After so much rain over the last few weeks, it was great to see the sun again on Sunday. We spent some time at the Fermentation Festival in the Seaholm District near downtown.
There were also workshops being held throughout the day at the Austin Public Library, which is a world-class facility if you haven’t been. All in all it was a well-attended event with a lively mix of fermented food and drink vendors. The samples were top-notch!
For starters, by most accounts, my spouse and I are kind of extreme when it comes to simplifying. My wife describes the (main) set of circumstances that sparked our sustainability push more eloquently than me, but roughly speaking, here’s the short version.
When we had our first child, it was right after Katrina and with my wife being from New Orleans, it hit home on many fronts. The impacts of climate, people in need, and our kids’ futures all seemed bizarrely exposed. It was around that time, we both decided we had grown tired of hearing, “Don’t worry, someone else will take care of it!”
The problem was that we weren’t meeting a lot of those “other people,” the ones that were deftly operating behind the scenes. She basically led the charge at that point and moved beyond the rhetoric. Sometimes,we collectively decided, it has to be you. And that meant it had to be us.
We ended up in Houston a few years later for work, just in time to catch the arrival of another monumental storm, Hurricane Ike. And boy did that shift things. With Katrina still in the shadows, we were pounded in Downtown Houston and left without power for almost two days. Our daughter had also just been born, so here we were with two babies, no power, and stranded.
So there’s some context. And it’s not just about climate change, or being green. The latter is a byproduct of being acutely aware of our surroundings. We challenged ourselves to question things more —at every turn. Why did this happen?How do we keep it from happening again? I can’t explain why we didn’t change things sooner. We just realized that things in our world, our personal world, had to change. Over the last five years, here’s a few things we’ve done.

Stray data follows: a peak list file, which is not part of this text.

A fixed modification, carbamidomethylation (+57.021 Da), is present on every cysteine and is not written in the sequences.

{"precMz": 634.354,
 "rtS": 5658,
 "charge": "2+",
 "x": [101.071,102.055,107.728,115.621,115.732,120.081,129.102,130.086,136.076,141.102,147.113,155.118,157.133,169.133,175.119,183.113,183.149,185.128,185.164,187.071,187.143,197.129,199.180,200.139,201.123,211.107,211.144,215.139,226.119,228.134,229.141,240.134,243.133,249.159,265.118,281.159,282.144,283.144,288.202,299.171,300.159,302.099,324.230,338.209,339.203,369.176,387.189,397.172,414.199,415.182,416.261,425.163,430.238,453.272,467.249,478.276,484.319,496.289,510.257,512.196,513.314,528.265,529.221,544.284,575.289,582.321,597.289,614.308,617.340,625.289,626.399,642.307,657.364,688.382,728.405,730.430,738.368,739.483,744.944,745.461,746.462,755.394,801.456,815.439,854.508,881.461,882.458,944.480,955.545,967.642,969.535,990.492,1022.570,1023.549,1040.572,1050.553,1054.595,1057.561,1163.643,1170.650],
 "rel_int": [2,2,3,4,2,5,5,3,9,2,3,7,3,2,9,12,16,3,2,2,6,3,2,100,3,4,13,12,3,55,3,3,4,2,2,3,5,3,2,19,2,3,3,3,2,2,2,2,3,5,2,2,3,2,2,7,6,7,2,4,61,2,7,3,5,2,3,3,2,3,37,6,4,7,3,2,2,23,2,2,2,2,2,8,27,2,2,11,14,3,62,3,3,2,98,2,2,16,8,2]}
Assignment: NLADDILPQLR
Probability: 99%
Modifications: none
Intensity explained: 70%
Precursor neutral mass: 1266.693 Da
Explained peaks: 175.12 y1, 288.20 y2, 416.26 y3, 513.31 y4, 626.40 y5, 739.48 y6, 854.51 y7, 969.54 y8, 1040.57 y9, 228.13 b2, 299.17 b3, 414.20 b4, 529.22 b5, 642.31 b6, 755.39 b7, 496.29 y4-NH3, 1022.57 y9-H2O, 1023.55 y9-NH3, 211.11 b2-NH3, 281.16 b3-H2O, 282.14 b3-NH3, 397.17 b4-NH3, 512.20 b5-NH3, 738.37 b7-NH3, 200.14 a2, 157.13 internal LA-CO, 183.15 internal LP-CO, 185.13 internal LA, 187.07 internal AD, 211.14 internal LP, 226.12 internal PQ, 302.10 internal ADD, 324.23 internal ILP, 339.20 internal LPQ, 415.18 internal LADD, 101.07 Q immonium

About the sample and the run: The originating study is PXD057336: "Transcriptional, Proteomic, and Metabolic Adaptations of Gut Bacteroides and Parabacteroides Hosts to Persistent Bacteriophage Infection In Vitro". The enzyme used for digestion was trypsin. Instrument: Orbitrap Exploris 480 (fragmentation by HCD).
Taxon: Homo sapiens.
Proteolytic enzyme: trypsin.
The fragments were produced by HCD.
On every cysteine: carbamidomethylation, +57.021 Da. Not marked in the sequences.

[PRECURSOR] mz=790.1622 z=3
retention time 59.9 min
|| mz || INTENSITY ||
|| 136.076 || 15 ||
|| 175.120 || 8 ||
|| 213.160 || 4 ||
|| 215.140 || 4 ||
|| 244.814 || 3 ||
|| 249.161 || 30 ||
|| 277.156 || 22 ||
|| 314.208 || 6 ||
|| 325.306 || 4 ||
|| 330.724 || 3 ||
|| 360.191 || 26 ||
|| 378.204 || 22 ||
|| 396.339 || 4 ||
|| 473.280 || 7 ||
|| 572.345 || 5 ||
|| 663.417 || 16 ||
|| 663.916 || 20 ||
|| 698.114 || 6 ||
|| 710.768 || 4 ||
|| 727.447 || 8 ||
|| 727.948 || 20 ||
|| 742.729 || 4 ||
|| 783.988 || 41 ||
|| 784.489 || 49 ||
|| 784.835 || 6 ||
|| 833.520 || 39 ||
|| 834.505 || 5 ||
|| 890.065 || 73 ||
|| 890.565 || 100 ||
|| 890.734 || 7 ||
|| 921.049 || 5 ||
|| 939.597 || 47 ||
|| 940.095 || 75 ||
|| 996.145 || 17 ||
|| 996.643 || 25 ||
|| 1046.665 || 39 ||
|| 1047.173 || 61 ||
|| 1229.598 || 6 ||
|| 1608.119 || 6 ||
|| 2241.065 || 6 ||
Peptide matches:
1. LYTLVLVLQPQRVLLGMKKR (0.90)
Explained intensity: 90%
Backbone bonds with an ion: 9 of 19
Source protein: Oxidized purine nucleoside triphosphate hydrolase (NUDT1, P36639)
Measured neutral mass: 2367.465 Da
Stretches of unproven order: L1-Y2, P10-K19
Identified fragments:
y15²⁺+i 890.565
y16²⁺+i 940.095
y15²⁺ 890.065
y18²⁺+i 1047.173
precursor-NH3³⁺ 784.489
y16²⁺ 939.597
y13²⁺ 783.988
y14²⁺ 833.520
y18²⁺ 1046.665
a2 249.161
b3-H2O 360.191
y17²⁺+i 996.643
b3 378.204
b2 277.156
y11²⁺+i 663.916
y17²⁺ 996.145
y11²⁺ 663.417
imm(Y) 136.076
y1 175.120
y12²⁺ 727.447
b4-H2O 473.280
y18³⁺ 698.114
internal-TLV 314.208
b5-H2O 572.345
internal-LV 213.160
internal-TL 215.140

The Heirloom Principle
Consumption is the centerpiece of how we think things through. We both come from families that love to collect things, so it’s a constant challenge. Estate sales signs in older neighborhoods are our addiction. What we had to agree on was a simple set of rules.
We decided on “immediate utility.” Just what it sounds like. If we bought something, it had to be hung, worn, toted, or played with in an increasingly short time frame. Use it or lose it. Or in our case, take it back to Goodwill.
I was reminded of the term itself from the founder of Opportunity Green, Karen Solomon. “Buy stuff that’ll last,” she told me after a meeting in Austin.
Audit The Resources You’re Using
Start with assessing your usage. How much water and electricity do you use every month? And fortunately, it’s become much easier to see that information. Utilities, water districts, and municipalities are awash in data. The challenge is getting you and me to act on it. Beyond common sense and choosing fundamental options — Energy Star ratings or tips from your local utility — it’s part education and part discipline.
Living through a drought in Central Texas and summers in Dallas taught us early on that we might not want to be dependent on a lot of watering. Soon after, my wife blew past “quick study” status on native landscaping and voila!, our water consumption plummeted. It wasn’t all because of our lawns, but it was a big piece. That decrease in usage was one of those light-bulb moments. If this provided such an impact, what else could we do?
And don’t let anyone tell you that competition doesn’t have anything to do with it. Competition is word-of-mouth’s favorite cousin. We saw that the first time we went over to a friend’s house and mentioned our water bill (below). I’m not sure they believed us, but the next time we saw them, they mentioned they had no idea they were using so much water.